The central bank horror story

Equities, bonds, long-term linked gilts, debt, crypto – the list of dangerous news in the market in 2022 is extensive. However, the biggest problem this year was the reputation of the big central banks.

Since the start of the coronavirus pandemic and the Russian invasion of Ukraine, their inflation forecasts have been off limits. Their response to rising interest rates was slow and, in the notorious case of the US Federal Reserve, initially alarming.

The central banker’s wisdom believed that it was necessary to “overlook” short-term shocks such as rising oil and gas prices and the closure of ports and semiconductor factories because their impact on potential output was temporary.

However it is clear that the shocks and inflation caused by factors such as deglobalisation will lead to a permanent reduction in potential. In such cases, it is the duty of monetary policymakers to tighten so that demand is matched by the decline in production. One of the lessons of inflation in the 1970s after the first oil price hike was that a moderate shock could also, in central banks, offset inflation and lead to secondary effects in the labor markets.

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Recent financial policy mistakes may reflect in part a memory lapse. Very few of today’s central bankers were on the anti-inflation watch after the oil shocks of the 1970s. Overconfidence after decades of deflation was no doubt also a factor. As for the embarrassing initial tightening move, it must be said in fairness that it is very difficult to measure the difference in real time.

Lael Brainard, vice chairman of the Fed, points to the sequence that took place in services, commodities and essential commodities such as semiconductors. This blurred the lines between what creates a temporary shock and the persistence to what can be produced.

The result of all this is that central banks have lost control. At the same time, the tightening of the policy that is about to be done away with will cost them money because the rise in yields will lead to the biggest economic losses on the major bonds that they have acquired since the financial crisis of 2007-09.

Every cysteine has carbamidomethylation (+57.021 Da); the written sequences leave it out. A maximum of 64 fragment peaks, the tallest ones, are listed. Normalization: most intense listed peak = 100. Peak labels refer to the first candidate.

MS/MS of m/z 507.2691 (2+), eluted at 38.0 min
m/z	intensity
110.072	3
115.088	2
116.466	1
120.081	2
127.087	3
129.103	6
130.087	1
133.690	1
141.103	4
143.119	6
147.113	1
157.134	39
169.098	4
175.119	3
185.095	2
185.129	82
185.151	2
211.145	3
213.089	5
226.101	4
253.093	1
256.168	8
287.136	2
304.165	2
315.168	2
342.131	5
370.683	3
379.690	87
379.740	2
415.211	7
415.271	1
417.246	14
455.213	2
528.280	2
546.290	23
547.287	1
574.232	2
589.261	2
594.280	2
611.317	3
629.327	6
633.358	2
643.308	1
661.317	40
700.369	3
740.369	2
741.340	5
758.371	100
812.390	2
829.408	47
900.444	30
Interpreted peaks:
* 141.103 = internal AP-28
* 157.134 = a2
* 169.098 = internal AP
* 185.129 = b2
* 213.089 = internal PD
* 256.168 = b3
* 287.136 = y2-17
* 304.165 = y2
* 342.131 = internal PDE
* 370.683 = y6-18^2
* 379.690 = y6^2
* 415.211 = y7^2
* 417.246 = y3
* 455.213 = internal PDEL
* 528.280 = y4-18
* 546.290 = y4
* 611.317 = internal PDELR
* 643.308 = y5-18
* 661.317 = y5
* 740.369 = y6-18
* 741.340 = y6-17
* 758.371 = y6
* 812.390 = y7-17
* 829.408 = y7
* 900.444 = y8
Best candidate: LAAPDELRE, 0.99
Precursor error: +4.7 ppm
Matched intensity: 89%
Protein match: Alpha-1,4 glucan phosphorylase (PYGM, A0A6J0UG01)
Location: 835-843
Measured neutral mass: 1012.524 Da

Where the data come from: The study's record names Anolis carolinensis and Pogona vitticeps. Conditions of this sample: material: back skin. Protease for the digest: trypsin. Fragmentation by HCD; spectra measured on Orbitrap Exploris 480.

Not all central banks can report these losses – there are significant differences in reporting practices. Many would argue that they are not profit-driven organizations and can operate efficiently and fairly. They can’t go bust because they can print money.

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However there may be a starting point where markets fear that a weak economy will lead to inflation or hyperinflation. Turning to finance ministries for funding could reduce central bankers’ reserves of independence since the financial crisis. (This does not apply, fortunately, to the Bank of England, which sought and received compensation from the Treasury against losses in the crisis.)

Such is the uncertainty surrounding the state of advanced economies that there is a risk of over-inflation and recession. A recession in 2023 could reveal the financial crisis caused by extremely low interest rates where investors search for yield regardless of risk.

The prevailing view among central bankers is that since the banking crisis has intensified but the risk has shifted to the non-banking financial sector. There is something to that, as the rising power in the UK pension system exposed in the September gilt crisis showed.

But there are also significant and less visible risks for both banks and non-banking institutions, particularly related to dollar debt in foreign exchange, advances and currency exchange. In a paper for the Bank for International Settlements, Claudio Borio, Robert McCauley and Patrick McGuire show that the $85tn in dollar payments on these instruments exceeds dollar Treasury bills, repurchase agreements and commercial paper combined.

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These positions, which have risen sharply since the financial crisis, are often short-term and often involve conflicts in institutions such as insurers and pension funds. The upcoming requirements make the dollar less valuable, as it happened during the financial crisis and in March 2020 at the beginning of the pandemic. These dollar charges do not appear on the balance sheet and are missing from credit scores. The magnitude of the problem here is obvious.

Meanwhile, market sentiment is that central banks’ “long-term tightening” will keep bond yields higher and the economy lower. But the big question is whether, in the event of a financial crisis, central banks will feel obligated to return to asset purchases to support markets and financial institutions, thereby weakening their anti-inflationary sentiment.

Such a turnaround would be equivalent to a systemic central bank restructuring; essentially returning to a moderately risky asymmetric monetary policy. The concern is that everything is understandable.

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